Tuesday, August 05, 2008

Tech: Frustration in Game Design


I broke down and finally got a GameFly account. "Culdcept Saga," a turn-based card strategy game for the Xbox 360, was the first game they sent to me. Normally I'd write a review for the game, but to be honest, I couldn't finish it.

The basic gameplay was okay, I guess (it's like playing Monopoly, except instead of paying rent you do battle with fantasy creatures and spells), but the thing that really sent me scrambling to hit the eject button was the fact that you cannot, to my knowledge, skip the computer-controlled players' turns. When AI character #1 meets AI character #2 in battle, you have to watch the tedious card battle sequence on-screen, with no stake in the outcome whatsoever. This can happen over and over again in a single game, and it's just no fun to sit there, controller in hand, and wait for the computer to stop playing against itself.

It's a good illustration of the cardinal sin of game design - frustrating the player. There are a lot of different kinds of challenges in games, like beating a boss monster or solving a puzzle. But there should never be a time when the game designer forces you to not play the game.

Culdcept isn't the only offender. A lot of RPGs (both massively multiplayer and otherwise) have bits where you have to grind the same monsters over and over again in order to get strong enough to move the game forward. You might have your machine turned on, your fingers might be moving, but you aren't really "playing" the game in any meaningful sense - you're being told to wait to play the game.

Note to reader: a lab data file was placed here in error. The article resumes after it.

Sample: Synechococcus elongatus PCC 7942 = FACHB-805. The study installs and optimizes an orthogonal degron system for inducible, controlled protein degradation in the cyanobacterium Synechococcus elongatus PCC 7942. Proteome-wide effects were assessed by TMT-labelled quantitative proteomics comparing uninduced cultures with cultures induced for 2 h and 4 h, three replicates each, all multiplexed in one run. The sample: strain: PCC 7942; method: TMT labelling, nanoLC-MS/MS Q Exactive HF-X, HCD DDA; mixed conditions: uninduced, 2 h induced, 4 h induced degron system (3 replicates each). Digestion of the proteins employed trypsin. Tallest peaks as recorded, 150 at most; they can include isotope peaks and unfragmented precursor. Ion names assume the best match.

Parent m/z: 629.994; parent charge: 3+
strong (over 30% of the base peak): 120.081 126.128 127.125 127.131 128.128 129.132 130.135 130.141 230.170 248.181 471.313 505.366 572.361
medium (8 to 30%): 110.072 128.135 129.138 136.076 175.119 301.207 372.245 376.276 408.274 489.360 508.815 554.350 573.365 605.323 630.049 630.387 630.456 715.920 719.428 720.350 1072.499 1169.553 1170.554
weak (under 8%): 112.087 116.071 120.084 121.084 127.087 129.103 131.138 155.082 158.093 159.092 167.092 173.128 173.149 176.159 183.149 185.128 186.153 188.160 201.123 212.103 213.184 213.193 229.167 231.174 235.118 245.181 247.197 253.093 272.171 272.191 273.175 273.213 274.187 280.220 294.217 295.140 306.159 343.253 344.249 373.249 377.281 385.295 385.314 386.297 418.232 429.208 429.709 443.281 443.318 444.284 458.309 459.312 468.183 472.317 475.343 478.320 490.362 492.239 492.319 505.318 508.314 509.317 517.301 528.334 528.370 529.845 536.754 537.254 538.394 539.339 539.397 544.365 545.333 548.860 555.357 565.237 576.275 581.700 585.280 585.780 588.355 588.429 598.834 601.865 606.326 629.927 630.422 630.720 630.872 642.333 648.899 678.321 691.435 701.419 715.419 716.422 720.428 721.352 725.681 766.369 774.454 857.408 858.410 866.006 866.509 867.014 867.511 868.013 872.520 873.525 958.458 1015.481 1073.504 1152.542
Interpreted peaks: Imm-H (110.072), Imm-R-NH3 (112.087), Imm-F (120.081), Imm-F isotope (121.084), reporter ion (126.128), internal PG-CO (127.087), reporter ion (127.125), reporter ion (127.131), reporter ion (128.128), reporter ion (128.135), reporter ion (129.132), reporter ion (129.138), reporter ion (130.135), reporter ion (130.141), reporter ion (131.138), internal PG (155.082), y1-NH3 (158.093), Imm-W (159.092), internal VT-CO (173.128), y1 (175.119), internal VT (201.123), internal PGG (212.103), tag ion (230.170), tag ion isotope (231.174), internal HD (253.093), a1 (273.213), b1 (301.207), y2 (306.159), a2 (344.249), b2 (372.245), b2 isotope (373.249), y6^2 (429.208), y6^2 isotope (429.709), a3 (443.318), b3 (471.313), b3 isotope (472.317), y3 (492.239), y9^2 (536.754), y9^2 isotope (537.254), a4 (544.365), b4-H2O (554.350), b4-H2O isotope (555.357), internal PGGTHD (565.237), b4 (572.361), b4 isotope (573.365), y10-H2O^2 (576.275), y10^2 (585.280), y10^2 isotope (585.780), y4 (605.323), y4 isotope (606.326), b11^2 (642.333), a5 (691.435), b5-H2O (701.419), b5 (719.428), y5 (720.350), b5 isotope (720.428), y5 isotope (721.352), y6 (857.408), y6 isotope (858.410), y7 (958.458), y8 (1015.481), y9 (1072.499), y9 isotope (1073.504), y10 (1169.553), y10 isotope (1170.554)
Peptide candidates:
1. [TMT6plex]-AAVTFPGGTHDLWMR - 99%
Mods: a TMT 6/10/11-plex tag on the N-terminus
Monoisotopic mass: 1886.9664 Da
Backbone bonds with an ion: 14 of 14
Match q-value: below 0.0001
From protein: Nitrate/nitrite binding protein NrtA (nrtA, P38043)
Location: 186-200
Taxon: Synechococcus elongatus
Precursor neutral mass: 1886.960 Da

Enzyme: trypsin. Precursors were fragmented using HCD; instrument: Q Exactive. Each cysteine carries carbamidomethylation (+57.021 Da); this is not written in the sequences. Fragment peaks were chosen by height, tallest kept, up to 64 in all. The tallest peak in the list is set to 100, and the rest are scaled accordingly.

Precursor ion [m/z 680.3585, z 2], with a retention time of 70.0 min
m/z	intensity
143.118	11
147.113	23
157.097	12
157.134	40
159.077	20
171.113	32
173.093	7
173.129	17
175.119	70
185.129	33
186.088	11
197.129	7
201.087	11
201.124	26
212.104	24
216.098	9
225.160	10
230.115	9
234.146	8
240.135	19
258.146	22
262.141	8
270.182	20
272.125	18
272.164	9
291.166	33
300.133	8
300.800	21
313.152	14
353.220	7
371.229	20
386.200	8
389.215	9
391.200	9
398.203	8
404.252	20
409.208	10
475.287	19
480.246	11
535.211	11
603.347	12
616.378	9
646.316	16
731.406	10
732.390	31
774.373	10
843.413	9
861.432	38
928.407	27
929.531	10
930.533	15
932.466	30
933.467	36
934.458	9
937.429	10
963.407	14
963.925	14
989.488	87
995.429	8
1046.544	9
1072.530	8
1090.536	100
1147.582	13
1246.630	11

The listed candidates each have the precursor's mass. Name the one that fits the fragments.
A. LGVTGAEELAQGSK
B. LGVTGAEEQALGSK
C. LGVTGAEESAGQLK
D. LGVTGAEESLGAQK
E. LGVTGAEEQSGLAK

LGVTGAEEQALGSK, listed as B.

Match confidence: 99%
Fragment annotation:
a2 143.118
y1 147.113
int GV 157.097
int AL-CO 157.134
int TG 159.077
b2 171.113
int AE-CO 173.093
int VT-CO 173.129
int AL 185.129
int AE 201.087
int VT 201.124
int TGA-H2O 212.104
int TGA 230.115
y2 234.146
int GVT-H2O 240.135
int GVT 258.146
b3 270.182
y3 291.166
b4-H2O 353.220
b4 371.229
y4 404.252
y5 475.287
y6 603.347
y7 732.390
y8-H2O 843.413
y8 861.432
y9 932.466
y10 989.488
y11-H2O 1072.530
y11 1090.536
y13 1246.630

Other games resort to things like fetch quests and backtracking, which to me are really lazy decisions on the developer's part. You may recall my review of "Devil May Cry 4," whose developers thought they could stretch a 5 hour game into a 10 hour game merely by forcing the player to backtrack through a half-dozen areas that they've already traversed. Even the acclaimed Zelda series resorted to fetch quests in "Wind Waker," with a Triforce treasure map sequence that seemed interminable (especially puzzling considering the finale of that game was so epic).

4th Edition D&D provides a great example of an explicit disavowal of the "make the players wait" strategy of design. 4E D&D emphasizes "finding the fun" - and not sacrificing the players' time or interest in the name of simulating a fantasy world. If a sequence isn't fun, skip or fast-forward through, and don't stop until your players are engaged once again. Of course, that kind of neatly-tailored game design might only be possible with a live DM at the helm...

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